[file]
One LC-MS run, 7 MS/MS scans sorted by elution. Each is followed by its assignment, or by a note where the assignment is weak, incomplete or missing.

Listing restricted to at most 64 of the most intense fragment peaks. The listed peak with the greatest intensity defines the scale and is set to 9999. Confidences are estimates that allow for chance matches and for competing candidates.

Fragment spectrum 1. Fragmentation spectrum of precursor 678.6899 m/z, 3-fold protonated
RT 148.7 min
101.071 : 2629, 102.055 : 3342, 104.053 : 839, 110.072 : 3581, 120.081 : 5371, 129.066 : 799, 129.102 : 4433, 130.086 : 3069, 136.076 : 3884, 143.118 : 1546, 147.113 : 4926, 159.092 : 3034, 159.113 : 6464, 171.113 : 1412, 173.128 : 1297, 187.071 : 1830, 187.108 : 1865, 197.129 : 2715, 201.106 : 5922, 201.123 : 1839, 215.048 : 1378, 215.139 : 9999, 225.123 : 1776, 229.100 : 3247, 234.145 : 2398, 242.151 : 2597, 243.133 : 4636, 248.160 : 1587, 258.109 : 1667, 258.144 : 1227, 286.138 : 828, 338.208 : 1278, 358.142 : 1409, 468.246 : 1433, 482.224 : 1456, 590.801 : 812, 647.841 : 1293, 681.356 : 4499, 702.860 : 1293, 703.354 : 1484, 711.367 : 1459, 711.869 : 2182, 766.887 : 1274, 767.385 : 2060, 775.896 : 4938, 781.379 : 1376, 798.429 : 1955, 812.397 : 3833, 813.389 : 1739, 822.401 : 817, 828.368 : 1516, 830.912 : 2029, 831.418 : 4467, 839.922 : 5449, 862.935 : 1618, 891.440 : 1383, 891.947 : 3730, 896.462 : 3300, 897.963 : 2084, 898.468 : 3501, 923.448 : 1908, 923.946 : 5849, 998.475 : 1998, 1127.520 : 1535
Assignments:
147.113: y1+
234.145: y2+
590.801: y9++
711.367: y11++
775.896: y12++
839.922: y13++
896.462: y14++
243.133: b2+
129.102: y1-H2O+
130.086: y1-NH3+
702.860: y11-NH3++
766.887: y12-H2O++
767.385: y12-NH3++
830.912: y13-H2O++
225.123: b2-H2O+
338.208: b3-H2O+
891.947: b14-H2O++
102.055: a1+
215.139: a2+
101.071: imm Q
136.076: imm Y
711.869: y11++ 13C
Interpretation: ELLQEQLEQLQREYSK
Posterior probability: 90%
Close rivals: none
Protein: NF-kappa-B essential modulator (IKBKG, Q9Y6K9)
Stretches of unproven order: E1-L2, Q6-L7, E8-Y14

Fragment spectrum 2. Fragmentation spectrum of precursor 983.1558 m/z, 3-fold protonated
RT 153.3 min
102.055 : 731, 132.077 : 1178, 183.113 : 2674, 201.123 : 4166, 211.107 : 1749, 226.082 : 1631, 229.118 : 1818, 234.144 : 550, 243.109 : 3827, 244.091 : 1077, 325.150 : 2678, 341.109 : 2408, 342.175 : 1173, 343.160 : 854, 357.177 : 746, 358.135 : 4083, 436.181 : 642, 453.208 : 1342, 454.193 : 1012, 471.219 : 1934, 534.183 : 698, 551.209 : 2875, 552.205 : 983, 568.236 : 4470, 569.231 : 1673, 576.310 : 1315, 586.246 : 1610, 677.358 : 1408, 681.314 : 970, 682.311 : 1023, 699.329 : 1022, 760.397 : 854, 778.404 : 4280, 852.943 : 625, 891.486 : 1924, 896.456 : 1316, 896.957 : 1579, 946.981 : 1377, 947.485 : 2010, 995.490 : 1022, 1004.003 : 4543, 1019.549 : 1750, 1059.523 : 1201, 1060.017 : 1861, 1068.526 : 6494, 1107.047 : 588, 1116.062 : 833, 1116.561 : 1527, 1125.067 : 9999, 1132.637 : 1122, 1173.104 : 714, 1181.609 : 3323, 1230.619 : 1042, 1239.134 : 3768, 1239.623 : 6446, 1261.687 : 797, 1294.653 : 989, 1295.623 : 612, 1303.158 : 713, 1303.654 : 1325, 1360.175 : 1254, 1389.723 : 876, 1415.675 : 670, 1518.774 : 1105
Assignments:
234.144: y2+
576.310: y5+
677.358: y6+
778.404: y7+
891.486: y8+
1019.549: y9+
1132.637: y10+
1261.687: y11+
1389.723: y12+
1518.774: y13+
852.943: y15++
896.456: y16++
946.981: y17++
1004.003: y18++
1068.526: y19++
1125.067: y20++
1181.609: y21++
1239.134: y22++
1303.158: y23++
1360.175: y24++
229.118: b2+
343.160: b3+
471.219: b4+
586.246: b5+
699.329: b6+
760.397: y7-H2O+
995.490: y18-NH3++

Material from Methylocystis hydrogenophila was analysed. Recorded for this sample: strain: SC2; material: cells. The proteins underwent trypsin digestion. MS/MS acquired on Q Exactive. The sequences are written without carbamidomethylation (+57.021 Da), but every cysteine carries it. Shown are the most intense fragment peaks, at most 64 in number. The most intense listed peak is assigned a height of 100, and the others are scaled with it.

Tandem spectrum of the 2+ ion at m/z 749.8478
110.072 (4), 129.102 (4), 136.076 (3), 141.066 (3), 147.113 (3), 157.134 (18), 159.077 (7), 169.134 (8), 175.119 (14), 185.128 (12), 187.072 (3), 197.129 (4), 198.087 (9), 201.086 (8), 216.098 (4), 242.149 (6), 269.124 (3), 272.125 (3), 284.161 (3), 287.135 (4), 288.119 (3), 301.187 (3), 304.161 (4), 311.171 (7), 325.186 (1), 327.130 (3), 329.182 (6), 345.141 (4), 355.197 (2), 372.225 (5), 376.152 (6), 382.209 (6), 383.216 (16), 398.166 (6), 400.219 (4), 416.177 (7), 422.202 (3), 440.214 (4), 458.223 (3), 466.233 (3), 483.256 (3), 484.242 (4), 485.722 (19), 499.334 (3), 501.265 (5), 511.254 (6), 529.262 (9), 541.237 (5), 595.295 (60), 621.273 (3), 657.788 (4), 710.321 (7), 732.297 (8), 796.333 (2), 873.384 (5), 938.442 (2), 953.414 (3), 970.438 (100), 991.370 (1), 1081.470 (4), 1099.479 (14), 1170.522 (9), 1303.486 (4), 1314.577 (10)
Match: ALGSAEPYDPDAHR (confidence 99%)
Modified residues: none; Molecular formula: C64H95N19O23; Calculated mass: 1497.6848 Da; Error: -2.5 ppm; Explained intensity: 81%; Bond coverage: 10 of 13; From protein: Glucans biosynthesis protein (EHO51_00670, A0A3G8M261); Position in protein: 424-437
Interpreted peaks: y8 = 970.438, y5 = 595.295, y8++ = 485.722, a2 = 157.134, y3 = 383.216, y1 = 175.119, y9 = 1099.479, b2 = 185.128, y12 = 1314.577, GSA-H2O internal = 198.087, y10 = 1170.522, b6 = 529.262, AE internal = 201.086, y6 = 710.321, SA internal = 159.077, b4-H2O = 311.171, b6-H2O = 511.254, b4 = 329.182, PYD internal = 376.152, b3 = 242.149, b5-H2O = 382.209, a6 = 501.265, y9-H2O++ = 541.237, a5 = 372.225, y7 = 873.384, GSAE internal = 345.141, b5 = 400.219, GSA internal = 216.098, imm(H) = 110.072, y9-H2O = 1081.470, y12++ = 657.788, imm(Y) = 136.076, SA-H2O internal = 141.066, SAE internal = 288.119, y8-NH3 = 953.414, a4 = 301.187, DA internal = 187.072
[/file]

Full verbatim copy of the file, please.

One LC-MS run, 7 MS/MS scans sorted by elution. Each is followed by its assignment, or by a note where the assignment is weak, incomplete or missing.

Listing restricted to at most 64 of the most intense fragment peaks. The listed peak with the greatest intensity defines the scale and is set to 9999. Confidences are estimates that allow for chance matches and for competing candidates.

Fragment spectrum 1. Fragmentation spectrum of precursor 678.6899 m/z, 3-fold protonated
RT 148.7 min
101.071 : 2629, 102.055 : 3342, 104.053 : 839, 110.072 : 3581, 120.081 : 5371, 129.066 : 799, 129.102 : 4433, 130.086 : 3069, 136.076 : 3884, 143.118 : 1546, 147.113 : 4926, 159.092 : 3034, 159.113 : 6464, 171.113 : 1412, 173.128 : 1297, 187.071 : 1830, 187.108 : 1865, 197.129 : 2715, 201.106 : 5922, 201.123 : 1839, 215.048 : 1378, 215.139 : 9999, 225.123 : 1776, 229.100 : 3247, 234.145 : 2398, 242.151 : 2597, 243.133 : 4636, 248.160 : 1587, 258.109 : 1667, 258.144 : 1227, 286.138 : 828, 338.208 : 1278, 358.142 : 1409, 468.246 : 1433, 482.224 : 1456, 590.801 : 812, 647.841 : 1293, 681.356 : 4499, 702.860 : 1293, 703.354 : 1484, 711.367 : 1459, 711.869 : 2182, 766.887 : 1274, 767.385 : 2060, 775.896 : 4938, 781.379 : 1376, 798.429 : 1955, 812.397 : 3833, 813.389 : 1739, 822.401 : 817, 828.368 : 1516, 830.912 : 2029, 831.418 : 4467, 839.922 : 5449, 862.935 : 1618, 891.440 : 1383, 891.947 : 3730, 896.462 : 3300, 897.963 : 2084, 898.468 : 3501, 923.448 : 1908, 923.946 : 5849, 998.475 : 1998, 1127.520 : 1535
Assignments:
147.113: y1+
234.145: y2+
590.801: y9++
711.367: y11++
775.896: y12++
839.922: y13++
896.462: y14++
243.133: b2+
129.102: y1-H2O+
130.086: y1-NH3+
702.860: y11-NH3++
766.887: y12-H2O++
767.385: y12-NH3++
830.912: y13-H2O++
225.123: b2-H2O+
338.208: b3-H2O+
891.947: b14-H2O++
102.055: a1+
215.139: a2+
101.071: imm Q
136.076: imm Y
711.869: y11++ 13C
Interpretation: ELLQEQLEQLQREYSK
Posterior probability: 90%
Close rivals: none
Protein: NF-kappa-B essential modulator (IKBKG, Q9Y6K9)
Stretches of unproven order: E1-L2, Q6-L7, E8-Y14

Fragment spectrum 2. Fragmentation spectrum of precursor 983.1558 m/z, 3-fold protonated
RT 153.3 min
102.055 : 731, 132.077 : 1178, 183.113 : 2674, 201.123 : 4166, 211.107 : 1749, 226.082 : 1631, 229.118 : 1818, 234.144 : 550, 243.109 : 3827, 244.091 : 1077, 325.150 : 2678, 341.109 : 2408, 342.175 : 1173, 343.160 : 854, 357.177 : 746, 358.135 : 4083, 436.181 : 642, 453.208 : 1342, 454.193 : 1012, 471.219 : 1934, 534.183 : 698, 551.209 : 2875, 552.205 : 983, 568.236 : 4470, 569.231 : 1673, 576.310 : 1315, 586.246 : 1610, 677.358 : 1408, 681.314 : 970, 682.311 : 1023, 699.329 : 1022, 760.397 : 854, 778.404 : 4280, 852.943 : 625, 891.486 : 1924, 896.456 : 1316, 896.957 : 1579, 946.981 : 1377, 947.485 : 2010, 995.490 : 1022, 1004.003 : 4543, 1019.549 : 1750, 1059.523 : 1201, 1060.017 : 1861, 1068.526 : 6494, 1107.047 : 588, 1116.062 : 833, 1116.561 : 1527, 1125.067 : 9999, 1132.637 : 1122, 1173.104 : 714, 1181.609 : 3323, 1230.619 : 1042, 1239.134 : 3768, 1239.623 : 6446, 1261.687 : 797, 1294.653 : 989, 1295.623 : 612, 1303.158 : 713, 1303.654 : 1325, 1360.175 : 1254, 1389.723 : 876, 1415.675 : 670, 1518.774 : 1105
Assignments:
234.144: y2+
576.310: y5+
677.358: y6+
778.404: y7+
891.486: y8+
1019.549: y9+
1132.637: y10+
1261.687: y11+
1389.723: y12+
1518.774: y13+
852.943: y15++
896.456: y16++
946.981: y17++
1004.003: y18++
1068.526: y19++
1125.067: y20++
1181.609: y21++
1239.134: y22++
1303.158: y23++
1360.175: y24++
229.118: b2+
343.160: b3+
471.219: b4+
586.246: b5+
699.329: b6+
760.397: y7-H2O+
995.490: y18-NH3++

Material from Methylocystis hydrogenophila was analysed. Recorded for this sample: strain: SC2; material: cells. The proteins underwent trypsin digestion. MS/MS acquired on Q Exactive. The sequences are written without carbamidomethylation (+57.021 Da), but every cysteine carries it. Shown are the most intense fragment peaks, at most 64 in number. The most intense listed peak is assigned a height of 100, and the others are scaled with it.

Tandem spectrum of the 2+ ion at m/z 749.8478
110.072 (4), 129.102 (4), 136.076 (3), 141.066 (3), 147.113 (3), 157.134 (18), 159.077 (7), 169.134 (8), 175.119 (14), 185.128 (12), 187.072 (3), 197.129 (4), 198.087 (9), 201.086 (8), 216.098 (4), 242.149 (6), 269.124 (3), 272.125 (3), 284.161 (3), 287.135 (4), 288.119 (3), 301.187 (3), 304.161 (4), 311.171 (7), 325.186 (1), 327.130 (3), 329.182 (6), 345.141 (4), 355.197 (2), 372.225 (5), 376.152 (6), 382.209 (6), 383.216 (16), 398.166 (6), 400.219 (4), 416.177 (7), 422.202 (3), 440.214 (4), 458.223 (3), 466.233 (3), 483.256 (3), 484.242 (4), 485.722 (19), 499.334 (3), 501.265 (5), 511.254 (6), 529.262 (9), 541.237 (5), 595.295 (60), 621.273 (3), 657.788 (4), 710.321 (7), 732.297 (8), 796.333 (2), 873.384 (5), 938.442 (2), 953.414 (3), 970.438 (100), 991.370 (1), 1081.470 (4), 1099.479 (14), 1170.522 (9), 1303.486 (4), 1314.577 (10)
Match: ALGSAEPYDPDAHR (confidence 99%)
Modified residues: none; Molecular formula: C64H95N19O23; Calculated mass: 1497.6848 Da; Error: -2.5 ppm; Explained intensity: 81%; Bond coverage: 10 of 13; From protein: Glucans biosynthesis protein (EHO51_00670, A0A3G8M261); Position in protein: 424-437
Interpreted peaks: y8 = 970.438, y5 = 595.295, y8++ = 485.722, a2 = 157.134, y3 = 383.216, y1 = 175.119, y9 = 1099.479, b2 = 185.128, y12 = 1314.577, GSA-H2O internal = 198.087, y10 = 1170.522, b6 = 529.262, AE internal = 201.086, y6 = 710.321, SA internal = 159.077, b4-H2O = 311.171, b6-H2O = 511.254, b4 = 329.182, PYD internal = 376.152, b3 = 242.149, b5-H2O = 382.209, a6 = 501.265, y9-H2O++ = 541.237, a5 = 372.225, y7 = 873.384, GSAE internal = 345.141, b5 = 400.219, GSA internal = 216.098, imm(H) = 110.072, y9-H2O = 1081.470, y12++ = 657.788, imm(Y) = 136.076, SA-H2O internal = 141.066, SAE internal = 288.119, y8-NH3 = 953.414, a4 = 301.187, DA internal = 187.072